What motivates you to write?
People motivate me to write. Human behavior fascinates me endlessly: I can spend hours writing scenarios in which characters react to their surroundings and one another, just to work through what makes them tick.
How do you deal with writer’s block?
I deal with writer’s block by having a shower. I’m always amazed by how many other authors say they find inspiration there. Must have something to do with not having anything to look at but tiles…that’s my best guess anyway.
What interesting thing did you learn while writing your last story?
My current WIP, the third novel in my paranormal romance series, “The Great Dagmaru,” takes place, in part, in Ottawa, at the National Arts Centre. I was lucky enough to discover that they had an open house of sorts, where they allowed the general public access to the stage, the dressing rooms, the prop rooms and rehearsal halls – basically the entire building. During my self-guided tour, I had the opportunity to meet the stage manager and discuss a scene in my novel where my main character, a stage magician, has horses on stage. I was able to obtain the logistics of getting the animals into the building, and I had the chance to see the loading docks for reference. I found out they had an elephant on stage there once, so the horses weren’t as much of an issue as I imagined they’d be when I wrote the scene.
From “The Flame on Lick’s Island” by Linda G. Hill:
I wasn’t confident walking into Penny’s shop. Of the four ladies standing behind customers, talking to them in the mirrors, three were barely into their twenties. White-haired, Penny’s former beauty radiated past her wrinkles when she smiled at her client. At the jangling of my entrance, she dropped her comb, pausing on me a beat too long before she bent to pick it up and sink it into her jar of Barbicide.
“Can I help you?” She plucked another comb and ran it under the tap.
“I’m just here for a cut,” I said.
One of the other girls did my hair, but Penny’s attention made me uncomfortable. Before leaving, I asked for a word. I was surprised when she suggested a cup of coffee.
We sat in the familiar diner.
The staff eyed us.
“I heard Lick’s was passed on as an inheritance. Was Kristie a close relative?”
My turn to gawp. “We weren’t related at all. Hubert was my husband’s uncle.”
“You’re joking. You’re the spitting image.”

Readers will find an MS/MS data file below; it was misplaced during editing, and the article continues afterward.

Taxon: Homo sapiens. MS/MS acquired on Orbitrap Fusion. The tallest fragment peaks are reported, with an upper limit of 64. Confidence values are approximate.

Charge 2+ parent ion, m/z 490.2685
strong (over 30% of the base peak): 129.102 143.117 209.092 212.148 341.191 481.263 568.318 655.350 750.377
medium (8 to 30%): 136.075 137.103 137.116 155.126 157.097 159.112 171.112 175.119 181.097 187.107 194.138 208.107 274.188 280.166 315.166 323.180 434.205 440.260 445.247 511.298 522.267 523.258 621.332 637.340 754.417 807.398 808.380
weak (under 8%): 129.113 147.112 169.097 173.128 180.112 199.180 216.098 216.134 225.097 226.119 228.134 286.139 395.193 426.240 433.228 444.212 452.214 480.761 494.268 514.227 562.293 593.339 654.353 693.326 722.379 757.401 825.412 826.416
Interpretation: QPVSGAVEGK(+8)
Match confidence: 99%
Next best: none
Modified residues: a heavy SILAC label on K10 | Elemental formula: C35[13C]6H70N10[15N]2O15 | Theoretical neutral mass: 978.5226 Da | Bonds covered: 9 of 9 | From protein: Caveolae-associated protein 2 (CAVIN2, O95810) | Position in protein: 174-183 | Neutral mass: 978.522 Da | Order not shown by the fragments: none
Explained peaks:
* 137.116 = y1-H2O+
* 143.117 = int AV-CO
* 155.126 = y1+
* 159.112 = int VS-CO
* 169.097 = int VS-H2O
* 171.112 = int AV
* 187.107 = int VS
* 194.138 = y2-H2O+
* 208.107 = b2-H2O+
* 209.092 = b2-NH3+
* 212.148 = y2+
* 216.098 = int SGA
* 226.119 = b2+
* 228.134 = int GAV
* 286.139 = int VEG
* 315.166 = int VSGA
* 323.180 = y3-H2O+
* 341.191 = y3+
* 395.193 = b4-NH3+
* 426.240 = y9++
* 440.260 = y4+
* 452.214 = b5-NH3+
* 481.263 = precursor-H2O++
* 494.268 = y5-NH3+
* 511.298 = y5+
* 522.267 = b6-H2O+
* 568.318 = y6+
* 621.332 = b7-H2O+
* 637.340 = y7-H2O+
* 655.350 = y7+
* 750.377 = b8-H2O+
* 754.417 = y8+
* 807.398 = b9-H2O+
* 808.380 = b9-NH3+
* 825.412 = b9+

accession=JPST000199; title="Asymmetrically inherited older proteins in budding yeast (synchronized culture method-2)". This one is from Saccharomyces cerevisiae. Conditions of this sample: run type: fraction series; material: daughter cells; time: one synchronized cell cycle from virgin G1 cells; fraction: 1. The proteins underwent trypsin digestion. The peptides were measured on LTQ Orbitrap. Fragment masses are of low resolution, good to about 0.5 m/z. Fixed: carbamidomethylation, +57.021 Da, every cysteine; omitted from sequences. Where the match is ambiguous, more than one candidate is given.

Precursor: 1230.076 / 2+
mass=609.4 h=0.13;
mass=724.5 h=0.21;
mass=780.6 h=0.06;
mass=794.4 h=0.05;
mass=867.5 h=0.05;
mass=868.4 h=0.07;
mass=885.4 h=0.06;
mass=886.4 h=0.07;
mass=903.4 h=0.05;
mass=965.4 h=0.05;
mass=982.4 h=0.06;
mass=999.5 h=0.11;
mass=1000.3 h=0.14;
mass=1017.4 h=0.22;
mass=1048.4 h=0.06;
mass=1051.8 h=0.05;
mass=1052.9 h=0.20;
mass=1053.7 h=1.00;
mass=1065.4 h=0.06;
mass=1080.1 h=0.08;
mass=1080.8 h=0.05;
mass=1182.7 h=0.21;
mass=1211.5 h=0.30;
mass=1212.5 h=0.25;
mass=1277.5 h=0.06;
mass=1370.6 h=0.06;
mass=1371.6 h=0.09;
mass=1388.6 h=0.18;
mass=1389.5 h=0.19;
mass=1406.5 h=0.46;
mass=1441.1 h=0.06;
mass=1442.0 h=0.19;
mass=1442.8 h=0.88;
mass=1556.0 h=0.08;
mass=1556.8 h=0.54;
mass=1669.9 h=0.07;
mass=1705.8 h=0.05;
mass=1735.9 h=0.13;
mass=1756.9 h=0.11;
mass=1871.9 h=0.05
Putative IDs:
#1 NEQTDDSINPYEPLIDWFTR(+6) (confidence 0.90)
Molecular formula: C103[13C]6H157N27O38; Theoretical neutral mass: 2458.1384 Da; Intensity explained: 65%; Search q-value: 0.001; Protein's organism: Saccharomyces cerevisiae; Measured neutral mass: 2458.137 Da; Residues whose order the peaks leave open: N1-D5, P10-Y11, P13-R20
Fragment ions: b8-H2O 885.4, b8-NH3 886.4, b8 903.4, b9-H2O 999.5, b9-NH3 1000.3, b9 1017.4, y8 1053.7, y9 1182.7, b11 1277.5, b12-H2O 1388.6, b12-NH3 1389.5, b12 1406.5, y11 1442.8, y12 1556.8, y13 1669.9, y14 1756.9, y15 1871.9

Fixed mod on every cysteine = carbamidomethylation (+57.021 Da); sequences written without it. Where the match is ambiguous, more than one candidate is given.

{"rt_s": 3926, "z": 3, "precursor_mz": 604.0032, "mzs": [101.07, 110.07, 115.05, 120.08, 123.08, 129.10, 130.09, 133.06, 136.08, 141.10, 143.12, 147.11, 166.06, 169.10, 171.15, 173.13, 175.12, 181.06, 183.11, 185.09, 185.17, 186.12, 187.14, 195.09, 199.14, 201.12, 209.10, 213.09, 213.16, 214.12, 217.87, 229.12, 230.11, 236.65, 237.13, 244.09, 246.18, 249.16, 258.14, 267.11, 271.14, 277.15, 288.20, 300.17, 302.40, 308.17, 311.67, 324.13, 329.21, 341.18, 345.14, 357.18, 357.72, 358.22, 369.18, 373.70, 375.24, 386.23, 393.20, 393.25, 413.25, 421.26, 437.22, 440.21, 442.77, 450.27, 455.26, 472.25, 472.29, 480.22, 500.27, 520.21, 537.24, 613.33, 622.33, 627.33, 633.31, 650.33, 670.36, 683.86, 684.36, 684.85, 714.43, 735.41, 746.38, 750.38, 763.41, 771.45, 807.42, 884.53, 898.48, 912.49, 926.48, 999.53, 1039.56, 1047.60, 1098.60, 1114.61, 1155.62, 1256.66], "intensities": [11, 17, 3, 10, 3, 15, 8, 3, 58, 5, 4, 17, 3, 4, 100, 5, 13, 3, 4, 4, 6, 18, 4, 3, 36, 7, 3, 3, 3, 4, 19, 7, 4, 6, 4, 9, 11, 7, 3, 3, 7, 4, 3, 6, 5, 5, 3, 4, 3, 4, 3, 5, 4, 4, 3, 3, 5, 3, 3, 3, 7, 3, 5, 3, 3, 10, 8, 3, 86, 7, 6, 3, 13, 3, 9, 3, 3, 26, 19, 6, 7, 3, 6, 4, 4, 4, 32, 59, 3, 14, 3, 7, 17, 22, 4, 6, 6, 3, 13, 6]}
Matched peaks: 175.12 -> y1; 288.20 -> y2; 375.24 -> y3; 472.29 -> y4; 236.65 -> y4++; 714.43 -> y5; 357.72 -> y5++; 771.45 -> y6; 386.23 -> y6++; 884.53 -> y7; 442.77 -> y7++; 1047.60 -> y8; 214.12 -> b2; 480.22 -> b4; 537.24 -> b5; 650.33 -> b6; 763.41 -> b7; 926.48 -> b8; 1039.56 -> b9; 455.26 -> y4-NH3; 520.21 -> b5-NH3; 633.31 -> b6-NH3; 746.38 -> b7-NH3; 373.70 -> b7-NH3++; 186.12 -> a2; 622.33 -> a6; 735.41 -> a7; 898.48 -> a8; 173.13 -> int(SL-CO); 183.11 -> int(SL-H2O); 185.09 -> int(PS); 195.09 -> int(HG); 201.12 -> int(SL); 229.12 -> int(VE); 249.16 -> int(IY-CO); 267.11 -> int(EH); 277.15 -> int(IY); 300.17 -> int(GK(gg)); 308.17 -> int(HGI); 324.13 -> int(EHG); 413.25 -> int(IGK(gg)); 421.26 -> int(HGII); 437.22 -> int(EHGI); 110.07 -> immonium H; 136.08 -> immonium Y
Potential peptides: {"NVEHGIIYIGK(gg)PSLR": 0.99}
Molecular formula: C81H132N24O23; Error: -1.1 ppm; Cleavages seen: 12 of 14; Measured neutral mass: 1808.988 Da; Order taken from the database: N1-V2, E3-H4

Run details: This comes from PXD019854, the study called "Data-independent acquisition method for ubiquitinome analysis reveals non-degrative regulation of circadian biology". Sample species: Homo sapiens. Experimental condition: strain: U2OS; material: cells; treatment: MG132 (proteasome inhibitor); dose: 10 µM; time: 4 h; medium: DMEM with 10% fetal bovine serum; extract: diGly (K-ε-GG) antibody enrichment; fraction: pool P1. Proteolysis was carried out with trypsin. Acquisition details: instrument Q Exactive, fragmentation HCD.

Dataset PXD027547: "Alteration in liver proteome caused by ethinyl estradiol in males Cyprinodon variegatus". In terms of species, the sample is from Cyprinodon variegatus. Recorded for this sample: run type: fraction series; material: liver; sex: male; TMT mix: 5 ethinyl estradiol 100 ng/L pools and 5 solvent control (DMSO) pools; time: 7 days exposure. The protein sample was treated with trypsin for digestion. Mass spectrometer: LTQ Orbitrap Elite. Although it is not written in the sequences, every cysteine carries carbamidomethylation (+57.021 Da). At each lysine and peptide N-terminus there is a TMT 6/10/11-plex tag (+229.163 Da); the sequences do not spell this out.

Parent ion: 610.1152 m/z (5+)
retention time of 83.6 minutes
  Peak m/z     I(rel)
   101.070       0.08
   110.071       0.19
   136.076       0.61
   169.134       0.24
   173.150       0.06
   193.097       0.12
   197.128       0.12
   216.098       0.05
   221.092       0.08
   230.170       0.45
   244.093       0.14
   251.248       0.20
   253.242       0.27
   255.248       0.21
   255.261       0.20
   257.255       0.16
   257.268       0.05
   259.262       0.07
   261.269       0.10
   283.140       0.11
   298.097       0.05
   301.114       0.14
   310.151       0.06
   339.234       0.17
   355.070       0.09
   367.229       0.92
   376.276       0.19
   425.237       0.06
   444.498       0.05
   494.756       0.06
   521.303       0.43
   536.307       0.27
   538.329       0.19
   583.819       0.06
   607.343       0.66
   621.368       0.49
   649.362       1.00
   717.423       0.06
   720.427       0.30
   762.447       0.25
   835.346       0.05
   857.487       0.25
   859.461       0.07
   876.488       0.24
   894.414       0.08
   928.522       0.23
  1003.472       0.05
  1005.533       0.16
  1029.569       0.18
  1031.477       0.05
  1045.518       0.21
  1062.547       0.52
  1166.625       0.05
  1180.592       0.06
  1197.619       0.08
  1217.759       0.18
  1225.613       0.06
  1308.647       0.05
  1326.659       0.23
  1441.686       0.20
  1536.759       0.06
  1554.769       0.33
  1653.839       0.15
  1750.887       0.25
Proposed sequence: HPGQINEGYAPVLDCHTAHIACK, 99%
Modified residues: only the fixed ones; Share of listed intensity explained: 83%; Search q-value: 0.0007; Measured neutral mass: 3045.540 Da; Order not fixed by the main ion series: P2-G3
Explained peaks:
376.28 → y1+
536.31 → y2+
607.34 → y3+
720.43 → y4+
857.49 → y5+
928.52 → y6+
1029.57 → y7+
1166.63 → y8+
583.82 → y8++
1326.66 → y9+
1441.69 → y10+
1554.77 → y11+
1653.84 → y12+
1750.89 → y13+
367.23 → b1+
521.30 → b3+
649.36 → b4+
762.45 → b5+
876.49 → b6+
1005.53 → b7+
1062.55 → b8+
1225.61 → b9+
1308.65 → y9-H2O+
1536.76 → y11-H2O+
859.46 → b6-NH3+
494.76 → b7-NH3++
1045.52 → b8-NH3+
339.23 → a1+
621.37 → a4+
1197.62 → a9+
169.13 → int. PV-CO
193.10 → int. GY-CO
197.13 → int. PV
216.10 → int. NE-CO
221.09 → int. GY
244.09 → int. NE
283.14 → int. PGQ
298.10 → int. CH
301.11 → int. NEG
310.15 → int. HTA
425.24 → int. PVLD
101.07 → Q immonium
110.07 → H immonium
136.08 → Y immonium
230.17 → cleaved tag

Unnerved, I twisted a napkin in my lap. “It must be a coincidence.”
Penny shook her head. “I’m guessing you want to know about her.”
“How did you know?”
“Because Kristie is still out there, on the island.”
My shoulders jarred against the metal seatback.
“I’m right, aren’t I? People like Kristie don’t just go away when they die. And after what Hubert did… He must have loved her, though.”
“What did he do?”
“Hubert had an affair. When Kristie found out, she had her third miscarriage. Nobody even knew she was pregnant that time. She lost all of them out on the island. Hubert took care of her body, but her mind…that was a different matter.”
“I understand you used to go out and do her hair.”
“Yeah. And she’d talk to me when I did. Then one day, I had an appointment. I got out of the boat on their dock—it was a hot day, just like this one.” Penny sipped of her coffee.
Out the window, the traffic stopped and started at the corner.
“She’d cut it all off. That wasn’t the worst of it. I can’t talk about the last time I saw her.”
I had the diary; I’d find out myself.
“It was a long time before I went out there again. Years.” She pulled a tissue out of her pocket and dabbed her eyes. “When I did, Hubert told me she was gone. I was the first in town to find out.”
“He didn’t hold a service or anything?” I asked.
“She had no family, and I was the closest thing she had to a friend. People asked the doc about her occasionally, but she kept to herself, so no one pried.”
That poor woman.
“So that’s it.” She looked me in the eye, her voice suddenly cold. “Was there anything else specific you wanted to know?”
“What do you know about the candles? Kristie seemed to like them. I keep finding puddles of dried wax everywhere.”
“She made them. The last time I was there, one was in the window by the front door of the house. Hubert had it lit like he was waiting for her to come home. Poor asshole.”
“Do you think she had anything to do with the fire in the apartment, here in town?”
The look in Penny’s eye made the temperature drop a degree, chilling my bones. “I have no idea.”
She paid for our coffees and left.
Linda G. Hill is a stay-at-home mom of three boys and the guardian of one beagle and two kitties. She concocts tales in her head 24/7 and blogs almost daily at lindaghill.com. Linda’s newest release, The Magician’s Curse, is the first in a series of Gothic paranormal romances. Also available on Amazon and Kobo is her romantic comedy novelette, All Good Stories. She lives in Southern Ontario, Canada.